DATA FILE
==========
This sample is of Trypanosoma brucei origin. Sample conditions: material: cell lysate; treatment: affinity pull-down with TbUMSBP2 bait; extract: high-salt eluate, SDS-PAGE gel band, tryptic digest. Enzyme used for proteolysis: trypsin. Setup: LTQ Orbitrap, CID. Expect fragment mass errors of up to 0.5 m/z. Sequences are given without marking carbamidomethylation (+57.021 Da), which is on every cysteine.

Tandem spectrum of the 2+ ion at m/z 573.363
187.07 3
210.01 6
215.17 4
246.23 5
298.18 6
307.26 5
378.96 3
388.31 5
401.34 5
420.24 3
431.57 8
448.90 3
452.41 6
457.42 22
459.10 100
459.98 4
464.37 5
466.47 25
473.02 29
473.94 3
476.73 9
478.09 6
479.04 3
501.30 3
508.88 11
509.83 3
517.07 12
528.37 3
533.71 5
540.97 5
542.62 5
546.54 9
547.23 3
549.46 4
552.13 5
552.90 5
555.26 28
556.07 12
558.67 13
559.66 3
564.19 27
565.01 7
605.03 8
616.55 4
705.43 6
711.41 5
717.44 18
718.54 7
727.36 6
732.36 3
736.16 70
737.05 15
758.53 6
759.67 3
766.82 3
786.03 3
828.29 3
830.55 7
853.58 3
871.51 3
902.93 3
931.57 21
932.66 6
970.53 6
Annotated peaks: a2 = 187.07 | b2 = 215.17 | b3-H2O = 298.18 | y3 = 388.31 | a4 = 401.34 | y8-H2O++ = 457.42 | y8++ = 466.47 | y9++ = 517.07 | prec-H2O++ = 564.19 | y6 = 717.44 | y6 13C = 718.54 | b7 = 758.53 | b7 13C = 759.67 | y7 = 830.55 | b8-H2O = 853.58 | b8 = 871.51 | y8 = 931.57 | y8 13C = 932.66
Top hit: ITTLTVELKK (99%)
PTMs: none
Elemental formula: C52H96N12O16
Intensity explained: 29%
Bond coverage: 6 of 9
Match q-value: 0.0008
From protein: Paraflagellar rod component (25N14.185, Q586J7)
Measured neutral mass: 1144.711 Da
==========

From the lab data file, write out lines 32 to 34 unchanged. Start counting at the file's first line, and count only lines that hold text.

540.97 5
542.62 5
546.54 9